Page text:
Even Bulls punter Devin Sanderson is quick to admit that kickers are a special breed.
Ã¬I know weÃre different than most players out there,Ã® Sanderson said. Ã¬WeÃre still running and lifting with all those guys. Some of the guys give us a hard time because weÃre not hitting the whole practice or doing all the same drills they are, but we try as much as we can to be a part of the team.Ã®
Sanderson was a huge part of the team when USF took on Arkansas Sept. 14. While the rest of the Bulls struggled immensely with a talented Razorback squad, Sanderson was quietly putting on a career game.
Ã¬I had a good game against Kentucky (in 2000), but IÃve never kicked one over 70 yards,Ã® Sanderson said. Ã¬It was unbelievable.Ã®
As unbelievable as the feeling was for Sanderson, he could only look on as both the BullsÃ offense and defense succumbed to an overpowering Arkansas team, erasing whatever elation the Bulls senior punter was having about his career day.
Ã¬I couldnÃt celebrate at all,Ã® Sanderson said. Ã¬The loss was more important than what I did. That overshadows everything.Ã®
As grave as the BullsÃ 42-3 thumping was, nothing could overshadow SandersonÃs effort. For the game, Sanderson punted nine times for 424 yards. Coming into the game, Sanderson had punted 12 times for 447 yards, a 37.2 average. SandersonÃs average vs. the Razorbacks was a whopping 10 yards better as he averaged 47.1. Sanderson set a career high with a 72-yard blast, then nearly had another, but it deflected off a player and Sanderson had to settle for a 60-yarder.
Ã¬Especially that first one; as soon as it left my foot, before I even looked up, I knew it was going to turn over into a spiral,Ã® Sanderson said of his booming 72-yard punt. Ã¬I have to credit my punt team, too. The protection was all there. They give me the time to get a good kickoff. And Justin (Daniel) with a good snap.Ã®
Like the rest of the team, Sanderson had a difficult task to deal with when faced with the rabid Razorback crowd of more than 55,000.
Ã¬That crowd was unbelievable,Ã® Sanderson said. Ã¬You couldnÃt hear anything. And there was a speaker from the student section. Every time I went out there, you could hear Ãblock that kick.Ã So hearing that, I couldnÃt hear any snap calls.
Ã¬IÃm just waiting for that ball to move. Most games you can hear the upback make the changes and say, Ãset.Ã But I couldnÃt hear anything, so I was just waiting for that ball to come back every time. I was like ÃMan, would that speaker shut up?Ã I just wanted to get that ball out of there.Ã®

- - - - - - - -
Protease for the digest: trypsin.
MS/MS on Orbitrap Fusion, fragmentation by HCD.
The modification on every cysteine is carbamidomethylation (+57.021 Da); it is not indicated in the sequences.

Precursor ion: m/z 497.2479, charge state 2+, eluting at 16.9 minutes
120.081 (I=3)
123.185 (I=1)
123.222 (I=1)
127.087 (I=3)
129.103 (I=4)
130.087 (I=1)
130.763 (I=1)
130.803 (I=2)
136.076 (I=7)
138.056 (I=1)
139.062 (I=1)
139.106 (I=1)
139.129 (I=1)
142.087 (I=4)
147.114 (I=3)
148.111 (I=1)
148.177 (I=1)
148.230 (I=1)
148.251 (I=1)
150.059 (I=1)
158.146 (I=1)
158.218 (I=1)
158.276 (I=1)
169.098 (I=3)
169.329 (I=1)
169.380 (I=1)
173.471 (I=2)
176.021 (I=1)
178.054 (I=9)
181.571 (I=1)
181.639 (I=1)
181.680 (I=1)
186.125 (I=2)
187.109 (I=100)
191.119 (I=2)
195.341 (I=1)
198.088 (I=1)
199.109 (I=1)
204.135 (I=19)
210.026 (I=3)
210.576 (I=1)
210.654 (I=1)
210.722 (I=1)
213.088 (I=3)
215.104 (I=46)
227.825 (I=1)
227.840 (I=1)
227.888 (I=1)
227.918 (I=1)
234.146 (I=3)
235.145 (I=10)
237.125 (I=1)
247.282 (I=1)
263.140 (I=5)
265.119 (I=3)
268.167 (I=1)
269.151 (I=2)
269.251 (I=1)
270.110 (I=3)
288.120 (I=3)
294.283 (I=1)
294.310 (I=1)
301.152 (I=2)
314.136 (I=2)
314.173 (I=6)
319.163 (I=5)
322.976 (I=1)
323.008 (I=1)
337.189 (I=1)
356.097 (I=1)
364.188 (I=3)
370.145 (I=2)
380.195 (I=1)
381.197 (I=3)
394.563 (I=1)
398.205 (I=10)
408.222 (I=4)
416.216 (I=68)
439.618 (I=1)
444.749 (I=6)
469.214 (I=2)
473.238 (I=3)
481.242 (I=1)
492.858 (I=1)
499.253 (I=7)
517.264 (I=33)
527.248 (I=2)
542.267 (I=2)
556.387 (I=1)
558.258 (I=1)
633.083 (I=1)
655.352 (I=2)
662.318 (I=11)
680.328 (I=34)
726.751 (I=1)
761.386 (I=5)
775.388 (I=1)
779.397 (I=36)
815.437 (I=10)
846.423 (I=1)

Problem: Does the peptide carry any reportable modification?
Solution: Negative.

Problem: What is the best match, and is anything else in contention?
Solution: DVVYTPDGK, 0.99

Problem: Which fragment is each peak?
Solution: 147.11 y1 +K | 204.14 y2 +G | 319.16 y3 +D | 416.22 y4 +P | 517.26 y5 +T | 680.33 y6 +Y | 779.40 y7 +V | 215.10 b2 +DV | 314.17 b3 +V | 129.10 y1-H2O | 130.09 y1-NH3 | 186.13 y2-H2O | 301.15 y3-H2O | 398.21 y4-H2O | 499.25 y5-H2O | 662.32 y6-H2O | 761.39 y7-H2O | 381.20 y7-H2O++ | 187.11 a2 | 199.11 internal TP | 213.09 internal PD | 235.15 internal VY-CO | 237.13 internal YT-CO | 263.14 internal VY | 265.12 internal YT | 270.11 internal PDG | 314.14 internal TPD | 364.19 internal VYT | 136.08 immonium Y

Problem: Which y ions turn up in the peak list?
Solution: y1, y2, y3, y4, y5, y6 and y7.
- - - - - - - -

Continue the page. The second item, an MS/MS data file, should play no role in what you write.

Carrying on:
The Bulls will be counting on Sanderson again to provide some quality kicks to save the Bulls from having to defend a short field against the SoonersÃ renown offense.
Ã¬You have to hope that field position is in your favor,Ã® USF coach Jim Leavitt said. Ã¬When Devin does have to punt, that thereÃs another 72-yard punt, and he does those kind of things. You hope they have to drive a long ways.Ã®
Sanderson, for one, is eager for the challenge that Oklahoma and 78,000 Sooners fans are going to provide.
Ã¬I canÃt wait, kicking in front of 70,000,Ã® Sanderson said. Ã¬(Two weeks ago), the crowd was so loud I couldnÃt hear any of the snaps or the calls. I was back there just waiting for the ball. I canÃt imagine what 70,000 is going to be like.Ã®
The contest will be especially satisfying for the native of Mullicia, N.J., one of eight non-Floridians on the team, because the national television audience means his family back home can watch him for the first time.
Originally a soccer player for 13 years, a disagreement with his coach at Clearview High School led Sanderson to take up football. At 6-foot-4 and 220 pounds, Sanderson had some offers, but his heart was in Florida, where he had lived for seven years as a child.
Ã¬I knew I wanted to go to school somewhere in Florida,Ã® Sanderson said. Ã¬I wanted to get out of Jersey. I sent a tape to coach Leavitt, talked to him, and he said, ÃWhy donÃt you come down here and walk-on?Ã
Ã¬I got recruited by a lot of schools, but I wanted to come to Florida. Florida State offered me a walk-on, but I thought I had a better shot playing faster here, so thatÃs why I decided on South Florida.Ã®
Sanderson redshirted his first season at USF and spent much of that year and the next gleaning tips from Tony Umholtz, who signed on as free agent with the New York Giants in 2000. Umholtz still returns to USF to help his former understudy refine his skills.
Ã¬Consistency,Ã® Sanderson said. Ã¬He comes back, and I saw him a couple of times this year at practice; he said, ÃTry to get hang time, and the best thing is to be consistent.Ã He keeps telling me that all the time. If you can just get consistent and get hang time, then youÃll get a shot.Ã®
With a similar performance to the one he had against Arkansas, Sanderson could be well on the way to earning his chance at the next level.
Ã¬Hopefully, I can take the momentum from this game and carry it through this season,Ã® Sanderson said. Ã¬Then, if I can get a couple of tryouts, thatÃs pretty much all I ask for is give me a shot. Let me decide my future.Ã®
If Sanderson didnÃt feel like an integral part of the team before the Arkansas game, he should now. However, Sanderson was out of the loop on the BullsÃ biggest play of the game.
Ã¬I didnÃt even hear the fake punt call,Ã® Sanderson said of Kawika MitchellÃs rumble to the 4-yard line that was called back on a penalty. Ã¬I thought it was just a horrible snap. We looked at the film (Monday), and you could see me start running forward because I thought it was a bad snap. I couldnÃt hear anything, so I was ready for it to come back. I saw Kawika take off, and I was (like), ÃOK.Ã Then, IÃm supposed to jump up and pretend it was a bad snap.
Ã¬I was only a good three seconds late.Ã®
Anthony Gagliano covers USF football and can be reached at email@example.com